Ukrainian Parliament designates Christmas, Easter as holidays

Supreme Soviet concludes session

KIEV - The Supreme Soviet of the Ukrainian SSR adjourned its second session here on December 26 by adopting a law making Christmas, Easter and the Feast of the Holy Trinity legal holidays in the republic.

The measure had been introduced by deputies of the democratic bloc who acted on a request by both the Ukrainian Greek-Catholic Church and the Ukrainian Autocephalous Orthodox Church, reported the Respublika news agency.

Leonid Kravchuk, chairman of the Supreme Soviet, took the occasion to express best wishes to all faithful in Ukraine.

Similar measures making Christmas a legal holiday were reportedly passed in both the Volhynia and Lviv oblasts.

Also on the final day of the Parliament session, deputies approved a proposal that will decrease Ukraine's contribution of certain foodstuffs to the all-union supply. Perhaps most significant is the fact that meat products delivered by Ukraine to all-union authorities will decrease from 570,000 to 370,000 tons.

The Parliament is to resume its work on February 1, 1991, after the New Year and Christmas holidays.

During its second session, which was convened on October 1, Ukraine's Parliament discussed proposals for a law on ownership, a law on budget and finances, and the concept of a union treaty as proposed by Soviet President Mikhail Gorbachev.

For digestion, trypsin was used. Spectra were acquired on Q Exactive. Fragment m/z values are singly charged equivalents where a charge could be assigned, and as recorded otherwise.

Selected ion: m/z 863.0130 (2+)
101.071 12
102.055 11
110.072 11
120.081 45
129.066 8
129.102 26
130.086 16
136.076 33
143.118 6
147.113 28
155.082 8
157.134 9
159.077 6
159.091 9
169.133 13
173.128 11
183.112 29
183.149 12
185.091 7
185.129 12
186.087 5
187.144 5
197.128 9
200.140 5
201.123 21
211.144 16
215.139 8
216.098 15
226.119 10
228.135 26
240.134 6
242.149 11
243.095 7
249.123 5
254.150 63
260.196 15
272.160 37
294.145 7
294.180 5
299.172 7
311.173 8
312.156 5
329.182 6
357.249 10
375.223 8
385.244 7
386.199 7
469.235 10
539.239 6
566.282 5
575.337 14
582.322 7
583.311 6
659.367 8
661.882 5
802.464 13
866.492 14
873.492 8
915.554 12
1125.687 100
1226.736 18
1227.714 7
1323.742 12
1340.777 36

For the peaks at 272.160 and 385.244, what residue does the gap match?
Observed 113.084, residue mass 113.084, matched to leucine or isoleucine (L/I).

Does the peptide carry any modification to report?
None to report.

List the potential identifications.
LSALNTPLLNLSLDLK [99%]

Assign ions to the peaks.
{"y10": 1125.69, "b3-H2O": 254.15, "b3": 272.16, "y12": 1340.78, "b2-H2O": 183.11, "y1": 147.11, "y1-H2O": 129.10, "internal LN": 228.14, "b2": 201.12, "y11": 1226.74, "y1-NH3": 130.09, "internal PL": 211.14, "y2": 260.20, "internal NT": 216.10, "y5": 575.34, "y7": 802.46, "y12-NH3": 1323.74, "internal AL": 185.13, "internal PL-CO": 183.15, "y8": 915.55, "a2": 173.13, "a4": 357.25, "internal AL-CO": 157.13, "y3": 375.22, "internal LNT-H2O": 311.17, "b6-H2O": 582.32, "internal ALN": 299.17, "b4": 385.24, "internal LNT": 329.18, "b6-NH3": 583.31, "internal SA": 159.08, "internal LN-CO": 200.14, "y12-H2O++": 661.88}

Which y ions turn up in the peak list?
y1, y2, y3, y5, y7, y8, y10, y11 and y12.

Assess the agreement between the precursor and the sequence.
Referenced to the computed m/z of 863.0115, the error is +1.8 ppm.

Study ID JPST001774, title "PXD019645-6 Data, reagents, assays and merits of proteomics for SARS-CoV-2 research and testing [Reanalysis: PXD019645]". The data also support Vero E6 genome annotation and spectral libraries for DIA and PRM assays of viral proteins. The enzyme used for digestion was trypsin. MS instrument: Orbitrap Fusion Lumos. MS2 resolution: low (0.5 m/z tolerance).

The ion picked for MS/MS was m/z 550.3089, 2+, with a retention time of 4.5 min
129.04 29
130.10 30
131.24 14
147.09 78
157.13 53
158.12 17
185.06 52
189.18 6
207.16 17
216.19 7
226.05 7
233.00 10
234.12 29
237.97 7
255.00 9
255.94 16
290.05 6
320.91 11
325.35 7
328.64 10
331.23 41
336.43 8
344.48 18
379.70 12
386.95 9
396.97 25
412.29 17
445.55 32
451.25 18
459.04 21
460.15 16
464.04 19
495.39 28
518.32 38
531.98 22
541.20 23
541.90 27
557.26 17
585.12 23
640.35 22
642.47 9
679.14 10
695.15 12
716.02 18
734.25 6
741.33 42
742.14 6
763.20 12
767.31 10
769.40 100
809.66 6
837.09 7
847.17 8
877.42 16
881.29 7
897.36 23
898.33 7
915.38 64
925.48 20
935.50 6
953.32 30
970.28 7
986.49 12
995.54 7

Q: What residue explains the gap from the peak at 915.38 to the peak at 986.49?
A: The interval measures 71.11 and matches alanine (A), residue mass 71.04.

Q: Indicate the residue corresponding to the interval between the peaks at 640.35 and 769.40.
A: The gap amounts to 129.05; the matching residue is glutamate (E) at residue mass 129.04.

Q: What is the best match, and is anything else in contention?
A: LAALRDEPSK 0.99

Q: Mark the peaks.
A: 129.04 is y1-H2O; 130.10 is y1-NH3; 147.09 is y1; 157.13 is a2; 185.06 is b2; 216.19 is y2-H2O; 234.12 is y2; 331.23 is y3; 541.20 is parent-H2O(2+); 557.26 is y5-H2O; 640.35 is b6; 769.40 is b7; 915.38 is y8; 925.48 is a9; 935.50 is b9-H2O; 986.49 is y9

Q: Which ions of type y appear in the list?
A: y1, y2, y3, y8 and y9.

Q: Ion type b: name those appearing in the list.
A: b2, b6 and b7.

As well, the Parliament completed discussions of a law on introducing changes and amendments to the constitution and created a Constitutional Commission that will prepare a draft of a new republican constitution. The 50-member body is chaired by Mr. Kravchuk.

Also during the session, the Parliament brought articles of the Ukrainian SSR Constitution into line with the July 16 Declaration of State Sovereignty of Ukraine. One of the most notable changes was the deletion of Article 6 which provides for the leading role of the Communist Party.

In economic matters, the Parliament heard the new prime minister, Vitold Fokin, announce plans to increase development of the consumer goods industry, reduce economic contributions to Moscow and transfer control over almost all enterprises to republican government control.

The prime minister also reported to Parliament that Ukraine will have a deficit of 11.9 billion rubles in 1991. However, that deficit could be substantially reduced, he noted, through republican control of all enterprises, including the coal mining and metallurgical industries.

Mr. Fokin also said that he foresees introduction of a Ukrainian currency.

Copyright © The Ukrainian Weekly, December 30, 1990, No. 52, Vol. LVIII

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